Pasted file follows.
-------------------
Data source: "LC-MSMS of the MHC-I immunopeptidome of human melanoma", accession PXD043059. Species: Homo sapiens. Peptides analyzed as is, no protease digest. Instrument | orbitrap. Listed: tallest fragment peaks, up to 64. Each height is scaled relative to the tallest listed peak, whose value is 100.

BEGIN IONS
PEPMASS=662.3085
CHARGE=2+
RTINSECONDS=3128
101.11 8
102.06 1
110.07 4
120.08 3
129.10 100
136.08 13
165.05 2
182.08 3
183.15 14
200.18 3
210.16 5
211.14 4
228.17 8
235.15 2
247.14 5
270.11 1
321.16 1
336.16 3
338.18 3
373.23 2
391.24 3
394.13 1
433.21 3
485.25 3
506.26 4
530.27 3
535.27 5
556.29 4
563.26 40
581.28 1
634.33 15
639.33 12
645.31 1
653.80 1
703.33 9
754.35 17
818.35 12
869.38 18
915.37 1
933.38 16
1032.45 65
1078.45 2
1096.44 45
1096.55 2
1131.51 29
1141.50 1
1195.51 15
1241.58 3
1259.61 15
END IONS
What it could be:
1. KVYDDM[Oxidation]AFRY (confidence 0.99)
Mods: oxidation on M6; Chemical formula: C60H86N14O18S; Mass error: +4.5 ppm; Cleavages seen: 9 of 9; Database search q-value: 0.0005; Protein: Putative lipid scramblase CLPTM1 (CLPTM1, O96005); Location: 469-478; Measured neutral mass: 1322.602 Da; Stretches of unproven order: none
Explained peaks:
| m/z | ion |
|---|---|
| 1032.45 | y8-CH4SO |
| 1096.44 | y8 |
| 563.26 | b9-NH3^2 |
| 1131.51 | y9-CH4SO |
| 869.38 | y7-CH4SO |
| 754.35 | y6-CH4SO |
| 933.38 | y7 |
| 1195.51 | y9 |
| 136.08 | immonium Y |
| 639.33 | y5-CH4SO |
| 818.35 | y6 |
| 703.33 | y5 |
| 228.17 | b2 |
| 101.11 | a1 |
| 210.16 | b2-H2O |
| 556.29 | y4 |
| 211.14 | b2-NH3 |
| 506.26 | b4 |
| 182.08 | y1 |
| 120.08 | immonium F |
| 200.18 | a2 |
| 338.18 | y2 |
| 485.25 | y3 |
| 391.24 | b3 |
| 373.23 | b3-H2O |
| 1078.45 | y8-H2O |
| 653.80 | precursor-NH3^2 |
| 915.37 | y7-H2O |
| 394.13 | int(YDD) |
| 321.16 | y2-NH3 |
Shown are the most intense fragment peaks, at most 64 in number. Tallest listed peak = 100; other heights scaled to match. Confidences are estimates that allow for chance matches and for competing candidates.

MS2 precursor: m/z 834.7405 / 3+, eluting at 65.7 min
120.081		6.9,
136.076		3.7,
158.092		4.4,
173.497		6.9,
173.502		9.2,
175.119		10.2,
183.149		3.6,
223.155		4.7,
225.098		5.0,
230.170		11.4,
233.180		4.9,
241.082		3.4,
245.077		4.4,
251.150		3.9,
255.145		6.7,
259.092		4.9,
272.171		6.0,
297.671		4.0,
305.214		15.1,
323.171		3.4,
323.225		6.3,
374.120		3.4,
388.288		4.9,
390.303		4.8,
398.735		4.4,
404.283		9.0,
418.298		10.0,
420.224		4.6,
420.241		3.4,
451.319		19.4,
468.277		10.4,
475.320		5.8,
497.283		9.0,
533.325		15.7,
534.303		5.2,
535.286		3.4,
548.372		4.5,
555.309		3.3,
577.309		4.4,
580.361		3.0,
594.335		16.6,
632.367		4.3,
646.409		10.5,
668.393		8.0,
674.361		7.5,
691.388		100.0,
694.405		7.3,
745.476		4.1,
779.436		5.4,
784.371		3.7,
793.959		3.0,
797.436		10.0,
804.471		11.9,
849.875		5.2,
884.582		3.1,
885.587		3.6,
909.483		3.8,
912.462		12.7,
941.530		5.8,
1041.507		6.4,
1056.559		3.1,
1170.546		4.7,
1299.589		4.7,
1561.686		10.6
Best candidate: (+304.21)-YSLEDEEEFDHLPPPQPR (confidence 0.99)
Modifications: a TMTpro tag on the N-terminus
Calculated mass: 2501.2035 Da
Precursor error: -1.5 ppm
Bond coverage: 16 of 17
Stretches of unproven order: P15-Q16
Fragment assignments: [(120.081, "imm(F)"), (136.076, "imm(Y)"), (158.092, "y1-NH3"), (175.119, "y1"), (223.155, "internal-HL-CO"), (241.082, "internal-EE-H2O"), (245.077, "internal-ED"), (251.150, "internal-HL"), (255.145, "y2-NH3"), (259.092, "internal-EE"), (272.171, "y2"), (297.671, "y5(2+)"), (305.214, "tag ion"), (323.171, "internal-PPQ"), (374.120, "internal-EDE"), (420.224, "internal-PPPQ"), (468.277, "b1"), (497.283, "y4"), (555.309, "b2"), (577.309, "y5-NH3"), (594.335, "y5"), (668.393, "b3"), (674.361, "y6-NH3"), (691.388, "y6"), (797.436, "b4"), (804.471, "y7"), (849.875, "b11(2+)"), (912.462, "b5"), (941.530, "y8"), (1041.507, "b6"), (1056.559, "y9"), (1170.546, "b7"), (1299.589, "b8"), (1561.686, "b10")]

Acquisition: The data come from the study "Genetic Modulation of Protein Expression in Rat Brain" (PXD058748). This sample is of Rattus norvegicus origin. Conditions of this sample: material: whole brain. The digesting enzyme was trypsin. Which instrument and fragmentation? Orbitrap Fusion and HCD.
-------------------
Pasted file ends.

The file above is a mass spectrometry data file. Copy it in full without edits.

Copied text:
Data source: "LC-MSMS of the MHC-I immunopeptidome of human melanoma", accession PXD043059. Species: Homo sapiens. Peptides analyzed as is, no protease digest. Instrument | orbitrap. Listed: tallest fragment peaks, up to 64. Each height is scaled relative to the tallest listed peak, whose value is 100.

BEGIN IONS
PEPMASS=662.3085
CHARGE=2+
RTINSECONDS=3128
101.11 8
102.06 1
110.07 4
120.08 3
129.10 100
136.08 13
165.05 2
182.08 3
183.15 14
200.18 3
210.16 5
211.14 4
228.17 8
235.15 2
247.14 5
270.11 1
321.16 1
336.16 3
338.18 3
373.23 2
391.24 3
394.13 1
433.21 3
485.25 3
506.26 4
530.27 3
535.27 5
556.29 4
563.26 40
581.28 1
634.33 15
639.33 12
645.31 1
653.80 1
703.33 9
754.35 17
818.35 12
869.38 18
915.37 1
933.38 16
1032.45 65
1078.45 2
1096.44 45
1096.55 2
1131.51 29
1141.50 1
1195.51 15
1241.58 3
1259.61 15
END IONS
What it could be:
1. KVYDDM[Oxidation]AFRY (confidence 0.99)
Mods: oxidation on M6; Chemical formula: C60H86N14O18S; Mass error: +4.5 ppm; Cleavages seen: 9 of 9; Database search q-value: 0.0005; Protein: Putative lipid scramblase CLPTM1 (CLPTM1, O96005); Location: 469-478; Measured neutral mass: 1322.602 Da; Stretches of unproven order: none
Explained peaks:
| m/z | ion |
|---|---|
| 1032.45 | y8-CH4SO |
| 1096.44 | y8 |
| 563.26 | b9-NH3^2 |
| 1131.51 | y9-CH4SO |
| 869.38 | y7-CH4SO |
| 754.35 | y6-CH4SO |
| 933.38 | y7 |
| 1195.51 | y9 |
| 136.08 | immonium Y |
| 639.33 | y5-CH4SO |
| 818.35 | y6 |
| 703.33 | y5 |
| 228.17 | b2 |
| 101.11 | a1 |
| 210.16 | b2-H2O |
| 556.29 | y4 |
| 211.14 | b2-NH3 |
| 506.26 | b4 |
| 182.08 | y1 |
| 120.08 | immonium F |
| 200.18 | a2 |
| 338.18 | y2 |
| 485.25 | y3 |
| 391.24 | b3 |
| 373.23 | b3-H2O |
| 1078.45 | y8-H2O |
| 653.80 | precursor-NH3^2 |
| 915.37 | y7-H2O |
| 394.13 | int(YDD) |
| 321.16 | y2-NH3 |
Shown are the most intense fragment peaks, at most 64 in number. Tallest listed peak = 100; other heights scaled to match. Confidences are estimates that allow for chance matches and for competing candidates.

MS2 precursor: m/z 834.7405 / 3+, eluting at 65.7 min
120.081		6.9,
136.076		3.7,
158.092		4.4,
173.497		6.9,
173.502		9.2,
175.119		10.2,
183.149		3.6,
223.155		4.7,
225.098		5.0,
230.170		11.4,
233.180		4.9,
241.082		3.4,
245.077		4.4,
251.150		3.9,
255.145		6.7,
259.092		4.9,
272.171		6.0,
297.671		4.0,
305.214		15.1,
323.171		3.4,
323.225		6.3,
374.120		3.4,
388.288		4.9,
390.303		4.8,
398.735		4.4,
404.283		9.0,
418.298		10.0,
420.224		4.6,
420.241		3.4,
451.319		19.4,
468.277		10.4,
475.320		5.8,
497.283		9.0,
533.325		15.7,
534.303		5.2,
535.286		3.4,
548.372		4.5,
555.309		3.3,
577.309		4.4,
580.361		3.0,
594.335		16.6,
632.367		4.3,
646.409		10.5,
668.393		8.0,
674.361		7.5,
691.388		100.0,
694.405		7.3,
745.476		4.1,
779.436		5.4,
784.371		3.7,
793.959		3.0,
797.436		10.0,
804.471		11.9,
849.875		5.2,
884.582		3.1,
885.587		3.6,
909.483		3.8,
912.462		12.7,
941.530		5.8,
1041.507		6.4,
1056.559		3.1,
1170.546		4.7,
1299.589		4.7,
1561.686		10.6
Best candidate: (+304.21)-YSLEDEEEFDHLPPPQPR (confidence 0.99)
Modifications: a TMTpro tag on the N-terminus
Calculated mass: 2501.2035 Da
Precursor error: -1.5 ppm
Bond coverage: 16 of 17
Stretches of unproven order: P15-Q16
Fragment assignments: [(120.081, "imm(F)"), (136.076, "imm(Y)"), (158.092, "y1-NH3"), (175.119, "y1"), (223.155, "internal-HL-CO"), (241.082, "internal-EE-H2O"), (245.077, "internal-ED"), (251.150, "internal-HL"), (255.145, "y2-NH3"), (259.092, "internal-EE"), (272.171, "y2"), (297.671, "y5(2+)"), (305.214, "tag ion"), (323.171, "internal-PPQ"), (374.120, "internal-EDE"), (420.224, "internal-PPPQ"), (468.277, "b1"), (497.283, "y4"), (555.309, "b2"), (577.309, "y5-NH3"), (594.335, "y5"), (668.393, "b3"), (674.361, "y6-NH3"), (691.388, "y6"), (797.436, "b4"), (804.471, "y7"), (849.875, "b11(2+)"), (912.462, "b5"), (941.530, "y8"), (1041.507, "b6"), (1056.559, "y9"), (1170.546, "b7"), (1299.589, "b8"), (1561.686, "b10")]

Acquisition: The data come from the study "Genetic Modulation of Protein Expression in Rat Brain" (PXD058748). This sample is of Rattus norvegicus origin. Conditions of this sample: material: whole brain. The digesting enzyme was trypsin. Which instrument and fragmentation? Orbitrap Fusion and HCD.